The first proposition is hopelessly naive and betrays a shocking ignorance of the origins and history of the IRA, whose bedfellows and allies in its near century-long trail of blood have included Imperial Germany, Fascist Italy, Nazi Germany, East Germany, the Soviet Union, Castro's Cuba, Basque terrorists, the PLO, and Gadhafi's Libya. The second proposition is equally naive and even more dangerous. Forget for a moment, as most people have, the implacable hostility of the Protestant paramilitaries, which killed nearly twice as many Catholics in 1992 as the IRA did Protestants. Consider, instead, that the second proposition assumes the British will do the right thing and not unilaterally leave Northern Ireland, something they have been trying to do, without success, since 1921. Trusting the British to do the right thing about Ireland–talk about the triumph of hope over experience. The British have, after all, been known simply to leave unpleasant situations, followed by sectarian violence and civil war on a large scale. Think India (and Pakistan) in 1947 and Palestine (and Israel) in 1948. On both occasions, Britain was led by a Labor government, as it likely will be again in the near future.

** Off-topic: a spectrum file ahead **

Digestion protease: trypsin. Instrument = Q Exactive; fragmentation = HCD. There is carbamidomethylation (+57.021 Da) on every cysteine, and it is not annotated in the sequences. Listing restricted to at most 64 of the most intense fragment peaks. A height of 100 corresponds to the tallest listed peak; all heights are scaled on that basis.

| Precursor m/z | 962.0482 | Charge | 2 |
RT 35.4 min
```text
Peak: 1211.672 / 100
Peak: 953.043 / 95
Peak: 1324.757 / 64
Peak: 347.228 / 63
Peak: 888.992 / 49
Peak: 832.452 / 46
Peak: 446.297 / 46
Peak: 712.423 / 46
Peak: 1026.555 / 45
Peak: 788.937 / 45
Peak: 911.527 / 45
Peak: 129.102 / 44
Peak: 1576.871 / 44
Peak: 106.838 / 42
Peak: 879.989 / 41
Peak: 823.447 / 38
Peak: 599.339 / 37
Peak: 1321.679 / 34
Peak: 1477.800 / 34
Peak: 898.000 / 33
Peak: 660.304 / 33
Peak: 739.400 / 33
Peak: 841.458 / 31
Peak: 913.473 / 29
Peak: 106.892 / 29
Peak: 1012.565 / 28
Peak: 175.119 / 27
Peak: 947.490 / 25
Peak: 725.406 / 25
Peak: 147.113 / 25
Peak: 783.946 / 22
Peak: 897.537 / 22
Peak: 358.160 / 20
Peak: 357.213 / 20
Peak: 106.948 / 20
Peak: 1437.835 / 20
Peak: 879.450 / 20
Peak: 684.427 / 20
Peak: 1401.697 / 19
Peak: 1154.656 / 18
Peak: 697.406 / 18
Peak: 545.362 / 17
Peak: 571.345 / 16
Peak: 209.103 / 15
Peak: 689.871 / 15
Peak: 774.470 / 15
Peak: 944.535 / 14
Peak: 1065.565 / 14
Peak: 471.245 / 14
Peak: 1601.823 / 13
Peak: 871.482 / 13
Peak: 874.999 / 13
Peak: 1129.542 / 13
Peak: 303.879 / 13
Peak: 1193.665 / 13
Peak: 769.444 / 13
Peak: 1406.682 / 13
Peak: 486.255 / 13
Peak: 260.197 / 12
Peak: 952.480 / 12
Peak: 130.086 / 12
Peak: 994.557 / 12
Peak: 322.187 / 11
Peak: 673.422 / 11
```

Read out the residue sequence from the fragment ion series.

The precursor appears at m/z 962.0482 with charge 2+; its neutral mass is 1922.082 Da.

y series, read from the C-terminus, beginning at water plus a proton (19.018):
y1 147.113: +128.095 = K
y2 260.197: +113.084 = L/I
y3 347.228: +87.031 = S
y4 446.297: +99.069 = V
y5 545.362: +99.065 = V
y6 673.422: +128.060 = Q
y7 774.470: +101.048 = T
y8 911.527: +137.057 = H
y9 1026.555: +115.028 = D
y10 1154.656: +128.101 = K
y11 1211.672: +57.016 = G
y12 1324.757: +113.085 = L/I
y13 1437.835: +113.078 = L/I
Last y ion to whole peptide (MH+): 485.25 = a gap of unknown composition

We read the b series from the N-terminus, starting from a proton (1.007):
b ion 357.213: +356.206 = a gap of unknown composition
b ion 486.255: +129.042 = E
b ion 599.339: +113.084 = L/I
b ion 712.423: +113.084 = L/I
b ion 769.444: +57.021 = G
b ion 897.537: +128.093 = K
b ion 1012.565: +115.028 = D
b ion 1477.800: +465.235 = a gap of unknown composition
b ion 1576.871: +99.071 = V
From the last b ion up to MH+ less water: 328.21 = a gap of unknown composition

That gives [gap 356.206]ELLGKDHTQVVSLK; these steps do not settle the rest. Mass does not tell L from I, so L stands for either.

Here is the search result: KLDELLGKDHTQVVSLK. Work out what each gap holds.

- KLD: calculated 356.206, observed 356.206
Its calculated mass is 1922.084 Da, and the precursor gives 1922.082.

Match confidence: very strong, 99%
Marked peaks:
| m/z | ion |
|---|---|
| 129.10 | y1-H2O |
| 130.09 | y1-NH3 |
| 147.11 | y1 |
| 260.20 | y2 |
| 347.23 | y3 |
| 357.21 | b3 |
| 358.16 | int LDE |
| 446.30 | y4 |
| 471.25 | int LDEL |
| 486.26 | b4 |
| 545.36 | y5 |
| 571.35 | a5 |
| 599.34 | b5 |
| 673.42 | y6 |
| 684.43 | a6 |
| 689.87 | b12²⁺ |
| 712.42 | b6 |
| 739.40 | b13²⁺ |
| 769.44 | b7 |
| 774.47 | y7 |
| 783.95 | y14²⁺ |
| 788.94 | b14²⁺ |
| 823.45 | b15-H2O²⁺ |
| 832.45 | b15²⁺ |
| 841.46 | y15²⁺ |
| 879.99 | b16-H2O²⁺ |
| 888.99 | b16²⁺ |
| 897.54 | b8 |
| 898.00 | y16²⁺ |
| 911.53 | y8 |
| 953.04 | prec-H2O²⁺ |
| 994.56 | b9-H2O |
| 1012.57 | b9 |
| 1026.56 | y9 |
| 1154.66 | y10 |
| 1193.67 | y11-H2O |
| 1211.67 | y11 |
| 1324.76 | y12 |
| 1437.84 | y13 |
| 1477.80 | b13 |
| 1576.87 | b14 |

The IRA knows this about the British and, since the early 1970s, its political and military policies–which it continues to follow–have been designed to bring about just such a hasty departure and bloody outcome. Gerry Adams and Sinn Fein are key participants in this overall strategy. Any American government that doesn't recognize this doesn't know Ireland, doesn't know the IRA, doesn't know the Ulster Protestants, and is helping to bring an Irish Bosnia closer. The comparison with Bosnia is not far-fetched. Irish politicians, North and South, including John Hume, former Prime Minister Jack Lynch, and former Irish and U.N. diplomat Conor Cruise O'Brien, have all forecast a bloodbath should the British pull out of Northern Ireland on short notice. The number of Catholic refugees who would flee from the North to the South has been projected at 250,000, more than 40 percent of Northern Ireland's Catholic population. To put that in perspective, consider that Ireland's total population is only about 3.5 million, compared to roughly 1.5 million–900,000 Protestants and 600,000 Catholics–in the North. Consider also that support for IRA/Sinn Fein in regular elections is only 2 percent in the South and 10 percent in the North.